A few years later, when I was in graduate school, I got a call from my younger sister.  At the time, she was working at a bank, & a woman had come in.  She’d recognized my sister’s name on her nametag & introduced herself as this “man’s” (term loosely used) ex-wife.  She had been vocal about shaming me at the time of the incident, & wanted to ask my sister to tell me that she had divorced him & realized that I’d never lied about what had happened, that she was sorry.  I admit that I teared up when she told me this, but I wasn’t sure why.  I knew what had happened, & the people who mattered knew what had happened.  Why did this random woman’s validation even matter to me?  Despite the fact that it took months before I was comfortable going out in public in anything but a baggy hoodie & that I didn’t date anyone for the rest of high school out of fear of other human beings, despite the fact that when I would go to the mall a year later, I’d still dart my eyes around suspiciously, out of fear he might be there, his ex-wife’s apology did something for me.  I still haven’t figured out exactly what, but I suspect it worked to cancel out a little bit of my internalized blame.  That’s when I realized that over five years later, I was still holding on to the blame because 95% of the people who were supposed to support me didn’t–instead they victim blamed & slut shamed me.

I don’t know if that internalization (I know I still carry some of it, too) has impacted my views on sex & sexual behavior today.  Maybe.  All I know is that when I finally decided to have sex–a decision I waited a remarkably long time for–there it was again.  My best friend called me a slut for sleeping with someone I wasn’t “technically” dating.  It was like something ugly buried deep inside of me reared its head at that moment, & suddenly I just didn’t care what people said anymore.  I was happy, I was satisfied with my decisions about my own sex life.  Why did it matter if people called me a slut for doing something that made me feel happy?  He & I were consenting adults who cared for one another & weren’t hurting ourselves or anyone else–judge away for that!!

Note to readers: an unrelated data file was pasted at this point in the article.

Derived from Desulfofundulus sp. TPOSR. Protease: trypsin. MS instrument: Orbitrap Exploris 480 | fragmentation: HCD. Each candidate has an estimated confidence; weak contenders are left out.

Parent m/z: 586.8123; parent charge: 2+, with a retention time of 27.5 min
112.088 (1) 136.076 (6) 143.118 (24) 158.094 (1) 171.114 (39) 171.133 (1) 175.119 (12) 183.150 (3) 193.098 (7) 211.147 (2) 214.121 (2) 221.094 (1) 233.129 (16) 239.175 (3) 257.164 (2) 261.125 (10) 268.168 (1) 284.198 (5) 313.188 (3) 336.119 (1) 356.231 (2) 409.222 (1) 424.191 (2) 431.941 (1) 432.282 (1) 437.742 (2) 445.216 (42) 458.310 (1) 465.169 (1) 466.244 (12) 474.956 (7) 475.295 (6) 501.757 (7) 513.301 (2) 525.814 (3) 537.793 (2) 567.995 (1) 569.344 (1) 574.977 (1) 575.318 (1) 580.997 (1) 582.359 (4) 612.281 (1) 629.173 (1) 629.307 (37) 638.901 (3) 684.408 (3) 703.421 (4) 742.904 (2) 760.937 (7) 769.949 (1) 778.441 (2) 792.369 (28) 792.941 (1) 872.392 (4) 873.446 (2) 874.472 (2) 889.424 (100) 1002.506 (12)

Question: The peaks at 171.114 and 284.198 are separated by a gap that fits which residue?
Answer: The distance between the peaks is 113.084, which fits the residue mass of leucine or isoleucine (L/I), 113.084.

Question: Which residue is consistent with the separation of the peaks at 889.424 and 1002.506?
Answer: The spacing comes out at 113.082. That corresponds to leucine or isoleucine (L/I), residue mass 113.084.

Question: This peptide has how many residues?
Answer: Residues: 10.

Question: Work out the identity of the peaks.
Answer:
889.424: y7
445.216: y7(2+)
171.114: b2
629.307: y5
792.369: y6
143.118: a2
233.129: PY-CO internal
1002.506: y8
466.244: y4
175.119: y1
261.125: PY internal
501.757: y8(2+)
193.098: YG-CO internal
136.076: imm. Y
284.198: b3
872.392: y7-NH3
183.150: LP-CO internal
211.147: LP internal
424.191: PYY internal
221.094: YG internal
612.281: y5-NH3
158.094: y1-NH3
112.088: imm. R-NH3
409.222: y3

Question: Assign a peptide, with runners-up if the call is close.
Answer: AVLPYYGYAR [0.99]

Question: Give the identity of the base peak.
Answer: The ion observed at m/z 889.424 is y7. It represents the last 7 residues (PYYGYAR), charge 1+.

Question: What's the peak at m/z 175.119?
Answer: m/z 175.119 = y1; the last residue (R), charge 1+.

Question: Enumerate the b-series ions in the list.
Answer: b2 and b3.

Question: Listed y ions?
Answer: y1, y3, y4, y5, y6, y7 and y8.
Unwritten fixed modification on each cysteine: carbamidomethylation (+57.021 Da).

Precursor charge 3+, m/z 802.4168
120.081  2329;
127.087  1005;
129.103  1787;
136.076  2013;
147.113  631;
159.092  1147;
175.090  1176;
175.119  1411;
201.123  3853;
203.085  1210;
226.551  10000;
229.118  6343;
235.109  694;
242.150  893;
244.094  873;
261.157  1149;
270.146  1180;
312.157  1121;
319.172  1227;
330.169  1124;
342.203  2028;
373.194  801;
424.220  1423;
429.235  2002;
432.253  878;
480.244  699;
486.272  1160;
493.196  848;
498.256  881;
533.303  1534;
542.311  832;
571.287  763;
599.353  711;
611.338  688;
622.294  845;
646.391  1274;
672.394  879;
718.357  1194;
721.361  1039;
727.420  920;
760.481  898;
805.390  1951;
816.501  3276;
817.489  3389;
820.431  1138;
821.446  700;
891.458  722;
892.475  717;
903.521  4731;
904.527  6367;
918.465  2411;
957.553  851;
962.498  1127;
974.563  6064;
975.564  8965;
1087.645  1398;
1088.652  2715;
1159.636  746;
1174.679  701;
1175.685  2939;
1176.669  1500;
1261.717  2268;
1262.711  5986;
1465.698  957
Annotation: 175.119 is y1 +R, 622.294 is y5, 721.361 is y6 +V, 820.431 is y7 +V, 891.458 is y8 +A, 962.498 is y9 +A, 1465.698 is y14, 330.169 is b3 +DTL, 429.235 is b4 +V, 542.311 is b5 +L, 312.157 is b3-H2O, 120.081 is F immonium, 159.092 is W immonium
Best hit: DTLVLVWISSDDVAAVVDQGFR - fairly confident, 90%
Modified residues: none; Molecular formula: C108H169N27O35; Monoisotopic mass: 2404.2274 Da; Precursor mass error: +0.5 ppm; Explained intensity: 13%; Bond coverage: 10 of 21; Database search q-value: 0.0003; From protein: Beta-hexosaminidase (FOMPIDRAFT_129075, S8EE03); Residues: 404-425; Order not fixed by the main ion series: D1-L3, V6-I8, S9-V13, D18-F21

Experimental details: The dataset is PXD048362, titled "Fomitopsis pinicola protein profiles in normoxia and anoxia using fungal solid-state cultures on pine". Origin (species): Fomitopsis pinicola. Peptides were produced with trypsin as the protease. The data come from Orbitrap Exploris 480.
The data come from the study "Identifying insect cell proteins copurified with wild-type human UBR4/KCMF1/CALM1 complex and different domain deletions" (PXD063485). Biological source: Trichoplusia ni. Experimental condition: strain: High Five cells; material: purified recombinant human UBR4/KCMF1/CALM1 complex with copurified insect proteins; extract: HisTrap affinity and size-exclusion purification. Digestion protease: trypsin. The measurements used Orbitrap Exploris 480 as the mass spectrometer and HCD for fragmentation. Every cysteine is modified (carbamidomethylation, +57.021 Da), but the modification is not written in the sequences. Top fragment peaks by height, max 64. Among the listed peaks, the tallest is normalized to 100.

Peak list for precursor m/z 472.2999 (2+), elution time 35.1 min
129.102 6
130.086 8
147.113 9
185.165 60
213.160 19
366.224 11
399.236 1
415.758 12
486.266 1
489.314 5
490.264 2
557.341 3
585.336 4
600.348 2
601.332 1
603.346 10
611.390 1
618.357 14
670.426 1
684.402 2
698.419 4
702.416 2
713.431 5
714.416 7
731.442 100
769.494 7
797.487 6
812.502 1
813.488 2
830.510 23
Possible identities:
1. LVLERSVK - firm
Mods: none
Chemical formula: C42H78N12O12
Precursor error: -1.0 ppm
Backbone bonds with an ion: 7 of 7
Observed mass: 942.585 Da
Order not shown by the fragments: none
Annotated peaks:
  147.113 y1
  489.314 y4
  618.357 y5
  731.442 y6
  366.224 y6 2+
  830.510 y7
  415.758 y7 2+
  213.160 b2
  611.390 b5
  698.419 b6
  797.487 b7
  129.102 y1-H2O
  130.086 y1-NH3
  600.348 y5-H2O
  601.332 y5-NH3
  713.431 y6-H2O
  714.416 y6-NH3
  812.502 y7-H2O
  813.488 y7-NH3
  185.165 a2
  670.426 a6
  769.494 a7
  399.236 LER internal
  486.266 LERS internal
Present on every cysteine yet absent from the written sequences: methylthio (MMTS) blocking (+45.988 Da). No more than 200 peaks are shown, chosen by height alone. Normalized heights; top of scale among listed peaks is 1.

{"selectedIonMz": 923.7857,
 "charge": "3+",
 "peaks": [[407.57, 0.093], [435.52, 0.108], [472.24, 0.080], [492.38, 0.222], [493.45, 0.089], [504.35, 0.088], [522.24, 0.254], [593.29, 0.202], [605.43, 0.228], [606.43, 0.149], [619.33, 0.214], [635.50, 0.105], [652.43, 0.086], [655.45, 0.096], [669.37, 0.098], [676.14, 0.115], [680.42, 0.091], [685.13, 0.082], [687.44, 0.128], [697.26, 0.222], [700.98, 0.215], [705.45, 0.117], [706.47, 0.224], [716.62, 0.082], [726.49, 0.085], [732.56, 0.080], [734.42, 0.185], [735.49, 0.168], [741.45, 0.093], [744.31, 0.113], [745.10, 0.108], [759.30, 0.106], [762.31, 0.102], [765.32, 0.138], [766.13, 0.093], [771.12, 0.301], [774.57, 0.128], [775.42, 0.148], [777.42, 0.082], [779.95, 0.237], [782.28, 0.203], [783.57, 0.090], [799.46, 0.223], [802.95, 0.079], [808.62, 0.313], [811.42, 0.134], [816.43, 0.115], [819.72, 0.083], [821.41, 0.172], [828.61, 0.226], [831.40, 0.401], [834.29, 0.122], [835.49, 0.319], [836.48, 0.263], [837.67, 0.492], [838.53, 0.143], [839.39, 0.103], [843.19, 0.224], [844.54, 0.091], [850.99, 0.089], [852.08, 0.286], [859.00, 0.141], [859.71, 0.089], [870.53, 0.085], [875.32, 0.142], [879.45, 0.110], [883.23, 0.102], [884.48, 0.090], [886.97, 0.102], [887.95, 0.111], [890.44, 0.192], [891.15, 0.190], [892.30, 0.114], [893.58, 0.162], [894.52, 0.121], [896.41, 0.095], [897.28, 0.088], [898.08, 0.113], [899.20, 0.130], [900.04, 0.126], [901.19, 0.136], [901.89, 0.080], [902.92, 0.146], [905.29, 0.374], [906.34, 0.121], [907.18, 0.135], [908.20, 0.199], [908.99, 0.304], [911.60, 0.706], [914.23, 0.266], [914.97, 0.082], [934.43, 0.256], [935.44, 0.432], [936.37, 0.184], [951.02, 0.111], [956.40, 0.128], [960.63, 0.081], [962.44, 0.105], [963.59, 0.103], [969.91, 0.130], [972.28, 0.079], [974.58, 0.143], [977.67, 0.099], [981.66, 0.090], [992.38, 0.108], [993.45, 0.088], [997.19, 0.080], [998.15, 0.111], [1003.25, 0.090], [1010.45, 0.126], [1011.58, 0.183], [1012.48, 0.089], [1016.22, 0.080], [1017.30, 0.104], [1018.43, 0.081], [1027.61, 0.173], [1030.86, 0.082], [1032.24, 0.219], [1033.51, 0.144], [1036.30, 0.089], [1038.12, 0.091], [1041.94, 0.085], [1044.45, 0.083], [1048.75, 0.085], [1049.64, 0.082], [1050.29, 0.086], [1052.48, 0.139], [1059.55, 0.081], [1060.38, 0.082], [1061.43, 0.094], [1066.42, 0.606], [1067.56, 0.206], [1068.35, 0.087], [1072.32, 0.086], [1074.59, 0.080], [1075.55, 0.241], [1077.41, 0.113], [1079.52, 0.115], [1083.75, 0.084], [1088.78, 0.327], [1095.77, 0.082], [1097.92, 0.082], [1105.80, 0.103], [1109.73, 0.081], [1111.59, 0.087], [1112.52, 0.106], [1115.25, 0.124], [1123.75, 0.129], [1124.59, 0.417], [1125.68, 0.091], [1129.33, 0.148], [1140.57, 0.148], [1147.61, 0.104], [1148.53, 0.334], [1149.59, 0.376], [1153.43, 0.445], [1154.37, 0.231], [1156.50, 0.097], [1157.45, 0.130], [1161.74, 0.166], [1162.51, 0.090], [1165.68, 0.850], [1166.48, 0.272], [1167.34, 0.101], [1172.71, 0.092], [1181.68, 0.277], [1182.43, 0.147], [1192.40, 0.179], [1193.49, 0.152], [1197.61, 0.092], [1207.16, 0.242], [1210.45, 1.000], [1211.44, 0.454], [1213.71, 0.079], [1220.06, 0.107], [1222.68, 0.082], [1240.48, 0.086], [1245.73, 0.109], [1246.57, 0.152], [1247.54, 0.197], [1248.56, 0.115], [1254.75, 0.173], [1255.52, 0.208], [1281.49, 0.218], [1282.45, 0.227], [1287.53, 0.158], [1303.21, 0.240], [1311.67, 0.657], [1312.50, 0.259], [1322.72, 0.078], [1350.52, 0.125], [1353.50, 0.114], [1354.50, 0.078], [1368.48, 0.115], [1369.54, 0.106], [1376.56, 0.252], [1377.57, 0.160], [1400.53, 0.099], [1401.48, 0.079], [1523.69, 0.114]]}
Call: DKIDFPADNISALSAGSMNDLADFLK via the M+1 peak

A few years later & out of that long-term serious relationship, I moved across the country for graduate school.  At that point, I was still wrapped up in what is, to this day, the strangest entanglement I’ve ever had in my life.  (He knows who he is–if you’re reading this, HI!  Being my strangest entanglement is definitely a compliment!!)  This is how people in Ohio met me.  I had recently gotten out of a serious long-term relationship & was currently involved in some weird psychosexual drama with a guy much older than me whose circumstances (career, family, etc.) were much different than mine.  No one seemed to judge too negatively for that.  I thought, “Okay!  We’re set!  These people are not going to be a repeat of high school.”  It’s almost hysterical how wrong I was.

During my two years of graduate school, I was called a plethora of things & had many, many rumors spread about me.  (As you know if you know anything about me, my graduate school experience was famously horrendous.)  My favorite?  Being called (direct quote) “morally reprehensible.”  Why, you might ask, was this bizarro moralistic insult thrown at me?  Because I left a bar one night with a visiting writer who was older than me.  It didn’t matter that no one hurling moralistic insults knew her (or, really, me), nor that they didn’t know where we went or what we did after leaving the bar.  All that mattered was that we left together, looking cheerful.  Oh.  That’s when I realized that homophobia goes hand-in-hand with slut shaming.  It’s bad if you’re perceived as a slut, but it’s even worse if you’re perceived as a queer slut.